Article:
Letter: State Created Mess on Charlestown Breachway | Letters

Another Rhode Island state department’s negligence is causing a safety and environmental problem at Ninigret Pond in Charlestown. Like the bridge in Providence, this is another example of how one of Governor Dan McKee’s state department directors left a serious problem unattended.

This problem is the Charlestown Breachway, owned by the State of Rhode Island. The Rhode Island Department of Environmental Management maintains a paid parking lot, campground and boat launch on the east side of the Breachway Canal, which is lined with extra-heavy granite stones.

In recent years, prevailing south-westerly winds, high tides and storm surges have undermined and washed away some of the large stones, leaving a large hole in the stone wall on the west side of the canal. In light of that beach sand, erosion of the barrier beach dunes and other foreign debris makes its way into the Breachway, clogging portions of the channel, limiting recreational boat travel and negatively impacting the ecology of Ninigret Pond.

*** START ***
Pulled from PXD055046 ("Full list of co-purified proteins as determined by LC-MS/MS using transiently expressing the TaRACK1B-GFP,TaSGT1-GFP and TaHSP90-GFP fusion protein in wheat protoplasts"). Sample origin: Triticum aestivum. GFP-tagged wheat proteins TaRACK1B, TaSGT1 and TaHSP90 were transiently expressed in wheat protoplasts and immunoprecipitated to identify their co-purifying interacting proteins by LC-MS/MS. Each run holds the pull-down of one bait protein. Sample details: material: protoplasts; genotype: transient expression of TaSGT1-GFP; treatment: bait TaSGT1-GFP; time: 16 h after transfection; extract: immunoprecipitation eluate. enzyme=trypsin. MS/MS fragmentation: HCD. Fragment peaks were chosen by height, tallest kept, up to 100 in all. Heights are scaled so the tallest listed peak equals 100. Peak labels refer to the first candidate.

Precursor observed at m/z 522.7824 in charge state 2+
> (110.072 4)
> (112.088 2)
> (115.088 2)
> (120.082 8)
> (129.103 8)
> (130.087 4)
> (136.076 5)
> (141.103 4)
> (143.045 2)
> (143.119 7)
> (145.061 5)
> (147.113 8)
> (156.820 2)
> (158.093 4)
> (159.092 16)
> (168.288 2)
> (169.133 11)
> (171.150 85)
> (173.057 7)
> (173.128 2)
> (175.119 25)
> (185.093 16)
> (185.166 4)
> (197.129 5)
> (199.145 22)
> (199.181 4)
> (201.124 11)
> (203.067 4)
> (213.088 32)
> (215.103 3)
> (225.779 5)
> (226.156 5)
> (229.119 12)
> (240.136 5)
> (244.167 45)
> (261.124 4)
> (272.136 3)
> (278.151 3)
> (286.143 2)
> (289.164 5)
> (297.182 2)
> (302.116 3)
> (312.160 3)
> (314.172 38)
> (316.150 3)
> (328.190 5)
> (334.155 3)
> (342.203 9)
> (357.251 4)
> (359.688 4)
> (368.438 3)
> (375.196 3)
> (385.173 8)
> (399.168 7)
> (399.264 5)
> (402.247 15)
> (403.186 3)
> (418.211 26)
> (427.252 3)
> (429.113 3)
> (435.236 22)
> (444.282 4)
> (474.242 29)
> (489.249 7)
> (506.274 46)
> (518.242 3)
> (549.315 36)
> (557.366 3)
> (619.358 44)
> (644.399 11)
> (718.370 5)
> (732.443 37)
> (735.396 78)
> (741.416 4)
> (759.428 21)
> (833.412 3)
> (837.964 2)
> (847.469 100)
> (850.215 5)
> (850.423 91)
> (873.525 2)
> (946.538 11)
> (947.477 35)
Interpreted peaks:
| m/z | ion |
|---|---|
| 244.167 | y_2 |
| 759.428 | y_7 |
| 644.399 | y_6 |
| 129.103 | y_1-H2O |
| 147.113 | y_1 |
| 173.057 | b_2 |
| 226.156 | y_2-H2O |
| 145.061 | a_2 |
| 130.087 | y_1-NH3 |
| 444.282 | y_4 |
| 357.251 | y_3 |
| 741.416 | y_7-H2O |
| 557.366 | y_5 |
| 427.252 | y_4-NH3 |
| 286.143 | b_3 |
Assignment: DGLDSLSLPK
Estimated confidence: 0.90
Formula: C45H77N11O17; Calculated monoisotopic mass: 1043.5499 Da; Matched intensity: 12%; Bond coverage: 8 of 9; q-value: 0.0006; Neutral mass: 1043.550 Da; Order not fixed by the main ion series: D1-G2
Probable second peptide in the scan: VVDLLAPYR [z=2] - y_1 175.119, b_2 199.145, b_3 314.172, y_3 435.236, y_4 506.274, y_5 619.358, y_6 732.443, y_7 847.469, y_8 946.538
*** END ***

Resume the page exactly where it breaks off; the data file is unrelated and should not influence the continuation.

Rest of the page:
The wind, waves and erosion that created the huge hole in the western wall did not happen overnight. But while state officials stood by and did nothing to repair the wall to prevent it from polluting the Ninigret Pond, it simultaneously ordered the installation of expensive independent septic disposal systems in the critical resource area around the pond, designed to contain the pollution fuses. each costing homeowners somewhere between $25,000 and $35,000.

Now it has reached the point where the city of Charlestown has likely reached an agreement with the state that will allow the city to use grants to repair the west wall of the Breachway. If that’s true, it’s time for Governor McKee to get involved, because that’s a violation of the city’s Home Rule Charter and could lead to legal trouble. The Breachway and the land surrounding it are owned and managed by the State of Rhode Island. The taxpayers and voters of Charlestown have no financial interest in it. That will cause liability and bonding issues! Furthermore, the city, and no employee working for the city, has any experience managing or executing a project of this magnitude.

James M. Mageau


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